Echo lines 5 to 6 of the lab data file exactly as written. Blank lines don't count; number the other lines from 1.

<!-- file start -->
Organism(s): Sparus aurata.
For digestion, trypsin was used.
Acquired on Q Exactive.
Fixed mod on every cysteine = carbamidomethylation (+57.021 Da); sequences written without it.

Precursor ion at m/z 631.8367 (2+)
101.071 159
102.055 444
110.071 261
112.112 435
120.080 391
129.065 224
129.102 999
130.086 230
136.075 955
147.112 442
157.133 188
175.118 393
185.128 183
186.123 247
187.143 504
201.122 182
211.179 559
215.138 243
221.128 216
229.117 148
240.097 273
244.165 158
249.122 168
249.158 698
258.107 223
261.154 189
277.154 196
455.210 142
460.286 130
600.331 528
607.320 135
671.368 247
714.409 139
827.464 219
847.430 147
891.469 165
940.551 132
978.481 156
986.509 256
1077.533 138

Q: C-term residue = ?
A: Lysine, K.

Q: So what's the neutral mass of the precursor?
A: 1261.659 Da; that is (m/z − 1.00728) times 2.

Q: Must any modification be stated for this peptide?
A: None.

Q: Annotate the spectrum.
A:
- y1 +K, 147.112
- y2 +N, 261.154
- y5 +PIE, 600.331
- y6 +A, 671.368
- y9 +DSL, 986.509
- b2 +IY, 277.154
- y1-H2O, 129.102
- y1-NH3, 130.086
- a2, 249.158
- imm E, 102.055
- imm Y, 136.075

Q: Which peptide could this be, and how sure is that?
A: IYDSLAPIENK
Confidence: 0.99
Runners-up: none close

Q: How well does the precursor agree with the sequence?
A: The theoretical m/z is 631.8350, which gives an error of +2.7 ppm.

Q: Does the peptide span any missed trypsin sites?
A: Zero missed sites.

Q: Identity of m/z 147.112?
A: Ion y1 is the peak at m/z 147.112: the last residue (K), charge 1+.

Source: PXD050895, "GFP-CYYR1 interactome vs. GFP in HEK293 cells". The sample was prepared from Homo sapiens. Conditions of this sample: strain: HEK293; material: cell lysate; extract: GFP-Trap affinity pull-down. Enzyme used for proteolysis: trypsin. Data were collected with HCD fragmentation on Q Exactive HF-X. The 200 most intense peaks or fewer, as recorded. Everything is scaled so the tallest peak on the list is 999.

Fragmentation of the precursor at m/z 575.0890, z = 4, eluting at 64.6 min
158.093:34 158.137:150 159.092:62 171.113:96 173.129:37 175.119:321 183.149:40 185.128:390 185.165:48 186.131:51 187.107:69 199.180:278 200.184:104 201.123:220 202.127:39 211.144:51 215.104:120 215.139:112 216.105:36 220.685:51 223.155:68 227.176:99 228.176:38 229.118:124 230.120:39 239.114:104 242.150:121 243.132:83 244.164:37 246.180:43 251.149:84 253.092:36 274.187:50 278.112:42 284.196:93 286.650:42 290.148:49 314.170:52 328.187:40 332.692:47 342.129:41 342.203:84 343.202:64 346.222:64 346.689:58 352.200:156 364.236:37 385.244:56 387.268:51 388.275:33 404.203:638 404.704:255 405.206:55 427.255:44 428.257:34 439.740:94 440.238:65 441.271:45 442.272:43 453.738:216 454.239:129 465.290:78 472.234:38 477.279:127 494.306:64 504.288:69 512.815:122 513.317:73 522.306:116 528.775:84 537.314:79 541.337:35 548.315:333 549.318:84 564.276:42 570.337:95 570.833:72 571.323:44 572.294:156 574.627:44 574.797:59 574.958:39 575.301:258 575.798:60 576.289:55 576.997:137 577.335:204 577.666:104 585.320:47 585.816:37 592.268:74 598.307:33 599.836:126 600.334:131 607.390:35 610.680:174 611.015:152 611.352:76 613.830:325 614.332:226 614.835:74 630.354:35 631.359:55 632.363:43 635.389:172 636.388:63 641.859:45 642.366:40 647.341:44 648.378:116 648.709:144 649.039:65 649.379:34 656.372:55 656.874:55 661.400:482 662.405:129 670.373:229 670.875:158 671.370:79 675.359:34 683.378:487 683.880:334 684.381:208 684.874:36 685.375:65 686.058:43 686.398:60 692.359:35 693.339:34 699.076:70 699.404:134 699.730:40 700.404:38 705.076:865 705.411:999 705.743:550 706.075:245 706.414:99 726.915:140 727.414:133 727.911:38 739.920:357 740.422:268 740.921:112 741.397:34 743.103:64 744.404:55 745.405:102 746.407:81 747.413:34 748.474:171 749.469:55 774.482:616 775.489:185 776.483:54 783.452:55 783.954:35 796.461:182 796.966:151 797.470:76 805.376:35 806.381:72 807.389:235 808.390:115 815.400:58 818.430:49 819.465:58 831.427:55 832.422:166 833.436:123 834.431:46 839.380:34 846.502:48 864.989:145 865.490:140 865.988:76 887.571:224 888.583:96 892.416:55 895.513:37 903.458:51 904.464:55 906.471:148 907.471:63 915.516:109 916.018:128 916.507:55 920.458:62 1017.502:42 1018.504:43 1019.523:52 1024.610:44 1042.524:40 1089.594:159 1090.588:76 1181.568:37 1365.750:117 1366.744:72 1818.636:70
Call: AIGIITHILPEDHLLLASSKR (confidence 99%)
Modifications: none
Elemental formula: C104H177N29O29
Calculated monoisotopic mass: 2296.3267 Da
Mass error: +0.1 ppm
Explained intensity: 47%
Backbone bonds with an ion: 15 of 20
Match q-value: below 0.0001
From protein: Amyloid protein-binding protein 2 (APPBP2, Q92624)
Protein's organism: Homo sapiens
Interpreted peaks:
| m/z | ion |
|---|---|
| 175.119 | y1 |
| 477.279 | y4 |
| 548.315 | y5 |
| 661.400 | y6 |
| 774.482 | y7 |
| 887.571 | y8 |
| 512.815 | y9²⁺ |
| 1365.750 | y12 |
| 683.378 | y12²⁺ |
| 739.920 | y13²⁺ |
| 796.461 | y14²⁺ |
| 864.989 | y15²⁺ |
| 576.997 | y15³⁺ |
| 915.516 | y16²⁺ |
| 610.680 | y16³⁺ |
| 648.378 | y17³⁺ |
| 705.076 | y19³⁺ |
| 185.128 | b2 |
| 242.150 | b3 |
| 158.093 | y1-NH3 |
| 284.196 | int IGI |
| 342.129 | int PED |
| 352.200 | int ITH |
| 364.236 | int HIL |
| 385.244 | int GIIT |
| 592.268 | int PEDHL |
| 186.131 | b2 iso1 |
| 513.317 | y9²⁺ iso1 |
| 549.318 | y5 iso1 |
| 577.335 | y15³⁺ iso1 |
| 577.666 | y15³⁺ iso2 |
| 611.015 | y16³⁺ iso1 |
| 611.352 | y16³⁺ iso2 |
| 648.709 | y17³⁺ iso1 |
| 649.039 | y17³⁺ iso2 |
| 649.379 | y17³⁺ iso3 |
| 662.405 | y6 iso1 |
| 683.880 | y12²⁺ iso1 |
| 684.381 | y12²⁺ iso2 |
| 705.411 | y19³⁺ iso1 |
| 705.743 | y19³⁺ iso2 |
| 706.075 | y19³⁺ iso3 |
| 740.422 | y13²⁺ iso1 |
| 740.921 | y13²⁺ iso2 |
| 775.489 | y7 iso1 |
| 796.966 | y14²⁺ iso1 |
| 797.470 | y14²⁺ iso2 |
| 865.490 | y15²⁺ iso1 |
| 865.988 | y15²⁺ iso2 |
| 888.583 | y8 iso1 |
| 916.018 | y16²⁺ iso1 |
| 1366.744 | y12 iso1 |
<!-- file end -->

Precursor ion at m/z 631.8367 (2+)
101.071 159